There are those who have a good idea how bad her health is. If they decide to replace her now, party rules say Bernie Sanders should replace her. Those in the party are likely to be afraid of losing their own power and position so they really don’t want him. Hillary has to stay at least until she is elected. Then what? Most likely they will find a way for her to be inaugurated and then, eventually, have her resign in favor of the veep. More likely they will let Bill Clinton front for her for as long as it is politically possible. Depending on the attitude of the veep, he will either take over or they will go the Spiro Agnew route, that is, get the veep to resign for one reason or another, appoint someone who has not been elected to the office ala Gerald Ford, then get Clinton to resign due to health.

    So, what do we want? Trump with his blatant racism, greed, etc.? A healthy Clinton with her blatant war-mongering? or an ill Clinton, with Bill Clinton in charge? and then there is an incompetent Congress and a corrupt DNC to weigh in.

    As much as I want to see a third party win, there is no way the corporate parties will let that happen.

    • gblock says:

      Oh please, not on this blog! When someone is in the public eye as much as Hillary is and under similar circumstances, they may make a few odd movements that people who know little about it can misinterpret as tremors. Please don’t contribute to spreading a bunch of silly rumors. I will grant that when presidential candidates are somewhat older than typical, and yes, both of the major party candidates are this time, they are probably more likely to get serious health problems that impair their ability to serve during their term of office.

      • bettykath says:

        As I said, I don’t know if the official story is true or not, or if she has Parkinson’s or something else. I do know that the speculation is out there. What I have tried to present is a theoretical “what happens if” scenario.

        • gblock says:

          One of the recent tactics of some of the Clinton haters is to spread phony health rumors about her – rumors that she has a serious health problem that would likely cause her death or serious disability long before the end of a 4-year term. It is another way to try to discredit her, to say that she is not fit to be president. A few weeks ago, before the pneumonia diagnosis, my husband read a phony “diagnosis” that Hillary’s hoarseness and cough during a campaign appearance meant lung cancer. Don’t fall for these rumors! Remember that Trump is slightly older than Hillary, and we know very little about his health either. And that any of the likely possibilities – Hillary Clinton, Tim Kaine, or, less likely, Bill Clinton fronting for Hillary, are far better than Donald Trump or Mike Pence. I really think that in today’s world, it is unlikely that a spouse or other family member could front for a US president for any length of time, as the US presidency has become a far more visible position (worldwide as well as nationally) than it was 100 years ago when Edith Wilson did it.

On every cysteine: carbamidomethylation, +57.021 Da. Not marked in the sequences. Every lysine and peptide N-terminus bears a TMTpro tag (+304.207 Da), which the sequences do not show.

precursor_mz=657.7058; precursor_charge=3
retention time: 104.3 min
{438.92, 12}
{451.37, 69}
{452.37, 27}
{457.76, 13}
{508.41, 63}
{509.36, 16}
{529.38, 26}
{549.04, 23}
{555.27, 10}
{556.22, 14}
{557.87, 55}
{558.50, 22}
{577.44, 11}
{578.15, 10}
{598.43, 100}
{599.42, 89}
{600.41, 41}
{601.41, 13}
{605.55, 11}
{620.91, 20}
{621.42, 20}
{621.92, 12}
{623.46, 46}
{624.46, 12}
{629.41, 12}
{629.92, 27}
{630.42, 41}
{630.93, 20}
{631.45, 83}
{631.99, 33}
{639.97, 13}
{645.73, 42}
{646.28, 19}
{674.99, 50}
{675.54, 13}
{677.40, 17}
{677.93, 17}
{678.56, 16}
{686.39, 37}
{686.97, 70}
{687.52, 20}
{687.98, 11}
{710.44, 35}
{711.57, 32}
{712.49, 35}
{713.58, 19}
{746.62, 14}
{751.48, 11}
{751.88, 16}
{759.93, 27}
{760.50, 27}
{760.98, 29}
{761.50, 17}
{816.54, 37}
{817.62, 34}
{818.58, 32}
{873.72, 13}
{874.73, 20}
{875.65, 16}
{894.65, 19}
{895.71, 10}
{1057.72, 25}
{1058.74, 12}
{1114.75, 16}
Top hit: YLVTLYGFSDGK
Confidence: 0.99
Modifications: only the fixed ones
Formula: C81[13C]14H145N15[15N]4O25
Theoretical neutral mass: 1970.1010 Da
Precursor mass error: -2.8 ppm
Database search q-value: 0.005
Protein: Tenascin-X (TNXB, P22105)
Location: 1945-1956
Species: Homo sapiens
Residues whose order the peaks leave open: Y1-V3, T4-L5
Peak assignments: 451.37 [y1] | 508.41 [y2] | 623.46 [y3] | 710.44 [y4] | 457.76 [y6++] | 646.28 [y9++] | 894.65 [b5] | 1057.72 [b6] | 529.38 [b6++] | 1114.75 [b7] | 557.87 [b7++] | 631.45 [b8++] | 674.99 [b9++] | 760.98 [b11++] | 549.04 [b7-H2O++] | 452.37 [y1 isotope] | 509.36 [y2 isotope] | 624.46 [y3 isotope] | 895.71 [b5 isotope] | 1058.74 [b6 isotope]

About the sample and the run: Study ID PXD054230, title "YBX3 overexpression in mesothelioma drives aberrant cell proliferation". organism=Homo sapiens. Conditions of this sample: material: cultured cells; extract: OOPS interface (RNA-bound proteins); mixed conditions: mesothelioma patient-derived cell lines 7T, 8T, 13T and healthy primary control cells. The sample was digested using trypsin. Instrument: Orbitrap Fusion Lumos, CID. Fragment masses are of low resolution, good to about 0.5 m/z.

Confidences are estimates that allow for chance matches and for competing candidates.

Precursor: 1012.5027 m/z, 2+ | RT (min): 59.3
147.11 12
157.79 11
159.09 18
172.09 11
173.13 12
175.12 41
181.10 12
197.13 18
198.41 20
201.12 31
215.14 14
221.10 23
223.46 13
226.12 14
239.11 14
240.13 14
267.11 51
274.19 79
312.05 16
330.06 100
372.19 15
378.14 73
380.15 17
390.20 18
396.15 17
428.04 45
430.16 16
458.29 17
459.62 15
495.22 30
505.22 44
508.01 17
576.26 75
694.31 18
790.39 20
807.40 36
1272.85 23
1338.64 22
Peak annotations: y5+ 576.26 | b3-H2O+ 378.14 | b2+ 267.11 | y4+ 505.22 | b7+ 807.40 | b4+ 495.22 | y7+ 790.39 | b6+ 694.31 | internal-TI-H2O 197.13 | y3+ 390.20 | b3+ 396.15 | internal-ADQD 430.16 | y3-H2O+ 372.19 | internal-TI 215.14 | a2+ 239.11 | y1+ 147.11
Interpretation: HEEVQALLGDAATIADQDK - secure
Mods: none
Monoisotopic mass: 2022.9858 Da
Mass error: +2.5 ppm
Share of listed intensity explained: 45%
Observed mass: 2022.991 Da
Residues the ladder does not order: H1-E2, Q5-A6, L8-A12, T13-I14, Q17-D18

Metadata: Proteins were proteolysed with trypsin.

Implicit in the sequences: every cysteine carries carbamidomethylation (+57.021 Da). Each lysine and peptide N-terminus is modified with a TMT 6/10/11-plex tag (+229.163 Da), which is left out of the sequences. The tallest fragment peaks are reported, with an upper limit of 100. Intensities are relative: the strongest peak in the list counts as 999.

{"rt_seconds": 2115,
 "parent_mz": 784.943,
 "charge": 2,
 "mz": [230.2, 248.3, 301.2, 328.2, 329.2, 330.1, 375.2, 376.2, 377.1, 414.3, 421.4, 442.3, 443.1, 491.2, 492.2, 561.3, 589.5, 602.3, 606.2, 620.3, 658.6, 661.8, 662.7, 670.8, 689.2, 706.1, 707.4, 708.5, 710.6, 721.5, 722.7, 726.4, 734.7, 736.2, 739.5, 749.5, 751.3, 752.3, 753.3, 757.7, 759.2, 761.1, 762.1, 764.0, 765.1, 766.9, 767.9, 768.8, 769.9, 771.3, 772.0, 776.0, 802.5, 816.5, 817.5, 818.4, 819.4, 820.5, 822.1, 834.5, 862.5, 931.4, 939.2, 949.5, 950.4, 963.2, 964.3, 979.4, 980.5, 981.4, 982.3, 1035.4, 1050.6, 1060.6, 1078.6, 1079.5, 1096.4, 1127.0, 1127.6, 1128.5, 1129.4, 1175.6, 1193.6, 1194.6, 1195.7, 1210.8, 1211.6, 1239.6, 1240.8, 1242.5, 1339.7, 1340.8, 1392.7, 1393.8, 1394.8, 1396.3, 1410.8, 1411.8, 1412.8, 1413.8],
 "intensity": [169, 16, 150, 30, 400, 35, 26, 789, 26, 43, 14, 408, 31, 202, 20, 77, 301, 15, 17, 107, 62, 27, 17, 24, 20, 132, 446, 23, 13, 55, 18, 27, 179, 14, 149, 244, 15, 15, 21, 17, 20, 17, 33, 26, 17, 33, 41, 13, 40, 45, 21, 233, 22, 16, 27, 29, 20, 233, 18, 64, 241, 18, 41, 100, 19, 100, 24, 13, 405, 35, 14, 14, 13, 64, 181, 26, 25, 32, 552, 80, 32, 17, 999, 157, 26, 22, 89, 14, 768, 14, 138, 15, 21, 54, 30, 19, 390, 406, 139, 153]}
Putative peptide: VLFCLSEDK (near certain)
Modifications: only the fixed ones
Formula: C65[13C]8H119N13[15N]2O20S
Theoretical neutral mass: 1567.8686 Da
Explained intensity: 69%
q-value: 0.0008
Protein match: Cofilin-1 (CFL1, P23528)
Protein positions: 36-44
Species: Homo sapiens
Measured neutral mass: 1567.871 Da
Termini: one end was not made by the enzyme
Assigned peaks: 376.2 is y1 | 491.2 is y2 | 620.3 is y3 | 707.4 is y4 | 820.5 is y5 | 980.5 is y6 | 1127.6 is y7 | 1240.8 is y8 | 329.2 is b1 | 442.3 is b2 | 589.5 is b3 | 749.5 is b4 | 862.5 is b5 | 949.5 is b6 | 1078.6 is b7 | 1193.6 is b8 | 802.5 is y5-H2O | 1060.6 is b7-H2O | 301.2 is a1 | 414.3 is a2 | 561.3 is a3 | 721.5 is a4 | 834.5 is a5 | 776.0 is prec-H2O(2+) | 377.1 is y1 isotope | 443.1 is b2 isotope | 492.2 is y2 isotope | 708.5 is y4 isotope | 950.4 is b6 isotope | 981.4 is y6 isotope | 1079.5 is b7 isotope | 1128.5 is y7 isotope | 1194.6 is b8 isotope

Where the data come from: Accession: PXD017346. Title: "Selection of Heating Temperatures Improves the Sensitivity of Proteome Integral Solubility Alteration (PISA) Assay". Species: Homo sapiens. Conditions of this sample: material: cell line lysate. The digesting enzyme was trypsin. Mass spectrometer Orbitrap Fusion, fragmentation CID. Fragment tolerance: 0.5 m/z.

• bettykath says:

        Although I don’t have TV, I have seen enough clips. Clinton wiped the floor with Trump.

        I have other theoretical topics dealing with speculations about Trump but guess you can’t handle a theoretical discussion. I’ll go elsewhere.

        • gblock says:

          Oh, I didn’t say that I oppose all speculation, by any means. It’s not my blog and therefore not really for me to say, but given the high stakes in this election ( how disastrous it would be if Trump is elected), I think it is a good idea to be careful about rumors and think about who is trying to spread them and why. However, speculation about Trump is another matter, and there do seem to be some things that he is trying to keep secret.

          • bettykath says:

            Ok, replace Hillary Clinton with Donald Trump; replace Bill Clinton with Ivana Trump (he strongly prefers Ivanka to Melania). Replace Parkinson’s with the disease of your choice. How about a serious stroke, ala, Woodrow Wilson?

  4. bettykath says:

    Some thoughts, totally off topic. Well, one of them, maybe not.

    Privatization means that the priority is making profit for the investors. It has no other priority.

    Money-making. In the US it means the making of our money by the Fed, a private organization of the banks and most of our banks. Some countries have a national bank. Credit unions are a good alternative.

    Medical care. Our medical care beginning with medical schools and the AMA which aggressively went after and shut down all homeopathic colleges and doctors. Considering that medical schools don’t teach nutrition, health isn’t their concern, but palliative care where symptoms return or new symptoms return. The cost of medical care in this country is way out of line when compared to other countries.

    Drugs. Pharmaceutical companies push drugs where the tax payers pick up the tab for basic research and the corporations get the profit. Their products frequently have not been properly tested and where bad results are buried. They treat some symptoms but then produce new symptoms that require another product. It’s not unusual for a patient to start with one drug but to soon be taking several. Actually, the start is usually more than one drug that expands to several. Drugs purchased in this country are way out of line when compared to the cost of the same drug in Canada, for example.